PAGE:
Wild rice soup is ver­sa­tile and eas­ily adapted to any taste

The Buffalo News - - TASTE -

other en­ter­prise to ce­ment the soup’s pop­u­lar­ity. Not only was the su­per­mar­ket’s recipe pub­lished in Taste on a half-dozen oc­ca­sions – the first be­ing in 1980, shortly af­ter the store started sell­ing a heat-and-serve ver­sion – but a 1985 story noted that the com­pany was pro­duc­ing 40,000 gal­lons of wild rice soup each year for its restau­rants, deli coun­ters and freezer sec­tions.

Wild rice, by the way, isn’t ac­tu­ally rice. It’s the seed of a grass that thrives in marshes and pad­dies in north­ern Min­nesota, which means that, botan­i­cally, it isn’t re­ally a grain.

“In this con­text, we call it one,” said Julie Miller Jones, pro­fes­sor of nu­tri­tion at St. Cather­ine Univer­sity in St. Paul, in a 2005 Taste story. “Foods are grains if they look, quack and act like grains. Wild rice has all the nu­tri­tional prop­er­ties of a grain.”

Best of the best

We’ve stitched to­gether el­e­ments from many of those Taste recipes to cre­ate what we think is a time­less ver­sion of wild rice soup, one where the star in­gre­di­ent’s ap­peal­ing virtues take cen­ter stage. Flex­i­bil­ity is one of this for­mula’s strong­est sell­ing points.

Want more wild rice? Add it. Don’t like car­rots? Leave them out. Crem­i­nis aren’t the only mush­rooms that work well; try oth­ers. In­stead of chicken, use turkey, ham or ba­con. Or duck, pheas­ant or goose. If you can find smoked ver­sions, so much the bet­ter (smoked white­fish or sal­mon are espe­cially good), be­cause that fire­side fla­vor goes hand in hand with wild rice.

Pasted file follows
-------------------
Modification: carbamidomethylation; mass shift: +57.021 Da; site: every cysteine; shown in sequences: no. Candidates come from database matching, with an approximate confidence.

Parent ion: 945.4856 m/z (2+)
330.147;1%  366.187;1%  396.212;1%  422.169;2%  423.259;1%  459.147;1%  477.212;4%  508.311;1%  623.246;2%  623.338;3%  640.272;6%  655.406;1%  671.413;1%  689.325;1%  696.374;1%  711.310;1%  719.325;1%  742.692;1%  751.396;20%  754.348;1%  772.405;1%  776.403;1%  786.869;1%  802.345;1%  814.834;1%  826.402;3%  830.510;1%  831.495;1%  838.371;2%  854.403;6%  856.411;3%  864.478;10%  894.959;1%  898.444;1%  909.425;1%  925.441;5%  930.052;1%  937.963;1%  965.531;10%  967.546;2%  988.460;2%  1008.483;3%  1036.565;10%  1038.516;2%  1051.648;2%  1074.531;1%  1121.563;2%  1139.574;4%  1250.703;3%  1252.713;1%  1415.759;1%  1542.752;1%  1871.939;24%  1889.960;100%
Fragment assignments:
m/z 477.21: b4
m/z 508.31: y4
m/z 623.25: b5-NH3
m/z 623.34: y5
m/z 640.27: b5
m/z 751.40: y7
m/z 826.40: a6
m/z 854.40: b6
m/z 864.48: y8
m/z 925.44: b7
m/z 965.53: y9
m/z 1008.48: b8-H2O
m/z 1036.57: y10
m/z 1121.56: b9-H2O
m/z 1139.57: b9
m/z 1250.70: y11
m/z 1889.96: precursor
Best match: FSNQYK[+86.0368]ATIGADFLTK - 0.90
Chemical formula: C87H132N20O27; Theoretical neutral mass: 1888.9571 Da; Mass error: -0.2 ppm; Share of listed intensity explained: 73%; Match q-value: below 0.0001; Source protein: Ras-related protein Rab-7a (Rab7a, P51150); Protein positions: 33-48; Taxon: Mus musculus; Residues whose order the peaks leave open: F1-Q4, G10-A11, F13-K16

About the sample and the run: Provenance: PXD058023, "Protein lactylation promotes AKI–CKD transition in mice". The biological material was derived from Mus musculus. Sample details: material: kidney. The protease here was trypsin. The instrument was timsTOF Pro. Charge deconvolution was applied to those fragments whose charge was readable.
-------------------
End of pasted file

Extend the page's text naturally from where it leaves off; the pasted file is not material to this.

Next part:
Skip the an­i­mal pro­teins en­tirely and keep it veg­e­tar­ian – ten­der wild rice is enough of a star – or go vegan and drop the cream, sub­sti­tute olive oil or sun­flower oil for the but­ter and en­list a mush­room or veg­etable broth. Stir in spinach, broc­coli, as­para­gus or other fa­vorite green veg­etable.

I’m not a fan of those su­perthick, su­per-creamy wild rice soups – the dairy in­vari­ably smoth­ers the del­i­cate nut­ti­ness of the wild rice – so I re­moved the flour (and, in some recipes, corn­starch) and cut way back on the cream, leav­ing a bit in for body but not enough to turn it into a sa­vory melted sun­dae.

Many recipes used sherry, and a lot of it. For me, the im­pulse is right – this for­mula, even with just a small amount of cream, re­quires a splash of acid – but sherry felt over­bear­ing. I re­placed it with white wine, but white wine vine­gar works, too.

Over the years, many wild rice soup recipes in Taste stretched the recipe’s bound­aries by in­cor­po­rat­ing Cana­dian ba­con, pi­mento, clam juice, Tabasco sauce, roasted toma­toes, cream of mush­room soup, Worces­ter­shire sauce, cin­na­mon, pump­kin and other of­fk­il­ter in­gre­di­ents.

By the way, this soup is de­li­cious the next day, or the day af­ter. Just re­mem­ber that when re­heat­ing, add more chicken stock, as the wild rice will ab­sorb what­ever liq­uid is in the soup.

One fi­nal tip: When cook­ing wild rice why not use chicken stock in­stead of wa­ter? You’ll be layering in more fla­vor.

Oh, and if you can af­ford it, buy na­tive-har­vested, wood­parched wild rice. The fla­vor and tex­ture are far su­pe­rior to the com­mer­cially har­vested hy­brid ver­sion. You’ll also be sup­port­ing lo­cal agri­cul­ture, and giv­ing your soup a true taste of Min­nesota.

Just lis­ten to the sage words of Delores O’Brien. An Ojibwe liv­ing in Min­neapo­lis, she made this wild rice ob­ser­va­tion in a 1975 Taste story on na­tive foods.

“My mother used to make fish soup, us­ing the whole fish, head and all,” she said. “And of course she used to throw in some wild rice. All soups taste bet­ter with wild rice.”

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